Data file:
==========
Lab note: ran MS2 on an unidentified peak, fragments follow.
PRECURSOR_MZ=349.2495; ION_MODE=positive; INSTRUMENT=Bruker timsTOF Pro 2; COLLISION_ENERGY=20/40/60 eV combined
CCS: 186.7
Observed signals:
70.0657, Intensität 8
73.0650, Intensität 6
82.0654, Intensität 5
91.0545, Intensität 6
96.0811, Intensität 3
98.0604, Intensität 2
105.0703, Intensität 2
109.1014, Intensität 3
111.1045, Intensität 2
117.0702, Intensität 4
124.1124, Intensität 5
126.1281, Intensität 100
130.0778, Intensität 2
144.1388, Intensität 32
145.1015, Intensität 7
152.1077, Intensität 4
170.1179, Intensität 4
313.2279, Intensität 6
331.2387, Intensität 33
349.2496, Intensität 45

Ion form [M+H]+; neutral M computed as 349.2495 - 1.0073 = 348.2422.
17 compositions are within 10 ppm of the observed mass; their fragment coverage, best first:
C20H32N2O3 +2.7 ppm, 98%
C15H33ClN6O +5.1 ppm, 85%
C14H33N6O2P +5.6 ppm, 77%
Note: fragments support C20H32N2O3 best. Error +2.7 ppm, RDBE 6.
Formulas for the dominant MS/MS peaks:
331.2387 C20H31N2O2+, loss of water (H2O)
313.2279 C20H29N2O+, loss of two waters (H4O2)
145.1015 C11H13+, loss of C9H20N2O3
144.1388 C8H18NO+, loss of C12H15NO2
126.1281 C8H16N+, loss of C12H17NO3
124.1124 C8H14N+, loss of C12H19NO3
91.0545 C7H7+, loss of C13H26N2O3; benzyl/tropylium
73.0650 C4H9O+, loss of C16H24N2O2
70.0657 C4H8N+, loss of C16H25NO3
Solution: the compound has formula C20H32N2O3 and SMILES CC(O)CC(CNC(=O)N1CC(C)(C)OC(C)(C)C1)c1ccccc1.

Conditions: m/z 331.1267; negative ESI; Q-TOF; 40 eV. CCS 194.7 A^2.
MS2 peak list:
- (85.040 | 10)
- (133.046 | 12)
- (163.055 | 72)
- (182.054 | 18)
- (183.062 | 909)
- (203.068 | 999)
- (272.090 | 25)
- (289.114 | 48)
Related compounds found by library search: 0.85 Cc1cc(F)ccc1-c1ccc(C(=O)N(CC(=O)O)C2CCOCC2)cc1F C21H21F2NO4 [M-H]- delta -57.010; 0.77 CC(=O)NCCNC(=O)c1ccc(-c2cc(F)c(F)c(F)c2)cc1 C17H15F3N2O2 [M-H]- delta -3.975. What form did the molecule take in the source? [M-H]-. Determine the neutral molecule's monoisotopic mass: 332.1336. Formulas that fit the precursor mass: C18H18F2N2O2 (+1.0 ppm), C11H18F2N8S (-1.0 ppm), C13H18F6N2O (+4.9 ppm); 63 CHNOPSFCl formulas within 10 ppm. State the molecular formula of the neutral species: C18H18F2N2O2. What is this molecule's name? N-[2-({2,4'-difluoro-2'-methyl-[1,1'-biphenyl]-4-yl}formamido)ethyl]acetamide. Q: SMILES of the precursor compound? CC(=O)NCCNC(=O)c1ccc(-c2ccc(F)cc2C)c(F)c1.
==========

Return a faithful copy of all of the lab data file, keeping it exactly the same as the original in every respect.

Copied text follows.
Lab note: ran MS2 on an unidentified peak, fragments follow.
PRECURSOR_MZ=349.2495; ION_MODE=positive; INSTRUMENT=Bruker timsTOF Pro 2; COLLISION_ENERGY=20/40/60 eV combined
CCS: 186.7
Observed signals:
70.0657, Intensität 8
73.0650, Intensität 6
82.0654, Intensität 5
91.0545, Intensität 6
96.0811, Intensität 3
98.0604, Intensität 2
105.0703, Intensität 2
109.1014, Intensität 3
111.1045, Intensität 2
117.0702, Intensität 4
124.1124, Intensität 5
126.1281, Intensität 100
130.0778, Intensität 2
144.1388, Intensität 32
145.1015, Intensität 7
152.1077, Intensität 4
170.1179, Intensität 4
313.2279, Intensität 6
331.2387, Intensität 33
349.2496, Intensität 45

Ion form [M+H]+; neutral M computed as 349.2495 - 1.0073 = 348.2422.
17 compositions are within 10 ppm of the observed mass; their fragment coverage, best first:
C20H32N2O3 +2.7 ppm, 98%
C15H33ClN6O +5.1 ppm, 85%
C14H33N6O2P +5.6 ppm, 77%
Note: fragments support C20H32N2O3 best. Error +2.7 ppm, RDBE 6.
Formulas for the dominant MS/MS peaks:
331.2387 C20H31N2O2+, loss of water (H2O)
313.2279 C20H29N2O+, loss of two waters (H4O2)
145.1015 C11H13+, loss of C9H20N2O3
144.1388 C8H18NO+, loss of C12H15NO2
126.1281 C8H16N+, loss of C12H17NO3
124.1124 C8H14N+, loss of C12H19NO3
91.0545 C7H7+, loss of C13H26N2O3; benzyl/tropylium
73.0650 C4H9O+, loss of C16H24N2O2
70.0657 C4H8N+, loss of C16H25NO3
Solution: the compound has formula C20H32N2O3 and SMILES CC(O)CC(CNC(=O)N1CC(C)(C)OC(C)(C)C1)c1ccccc1.

Conditions: m/z 331.1267; negative ESI; Q-TOF; 40 eV. CCS 194.7 A^2.
MS2 peak list:
- (85.040 | 10)
- (133.046 | 12)
- (163.055 | 72)
- (182.054 | 18)
- (183.062 | 909)
- (203.068 | 999)
- (272.090 | 25)
- (289.114 | 48)
Related compounds found by library search: 0.85 Cc1cc(F)ccc1-c1ccc(C(=O)N(CC(=O)O)C2CCOCC2)cc1F C21H21F2NO4 [M-H]- delta -57.010; 0.77 CC(=O)NCCNC(=O)c1ccc(-c2cc(F)c(F)c(F)c2)cc1 C17H15F3N2O2 [M-H]- delta -3.975. What form did the molecule take in the source? [M-H]-. Determine the neutral molecule's monoisotopic mass: 332.1336. Formulas that fit the precursor mass: C18H18F2N2O2 (+1.0 ppm), C11H18F2N8S (-1.0 ppm), C13H18F6N2O (+4.9 ppm); 63 CHNOPSFCl formulas within 10 ppm. State the molecular formula of the neutral species: C18H18F2N2O2. What is this molecule's name? N-[2-({2,4'-difluoro-2'-methyl-[1,1'-biphenyl]-4-yl}formamido)ethyl]acetamide. Q: SMILES of the precursor compound? CC(=O)NCCNC(=O)c1ccc(-c2ccc(F)cc2C)c(F)c1.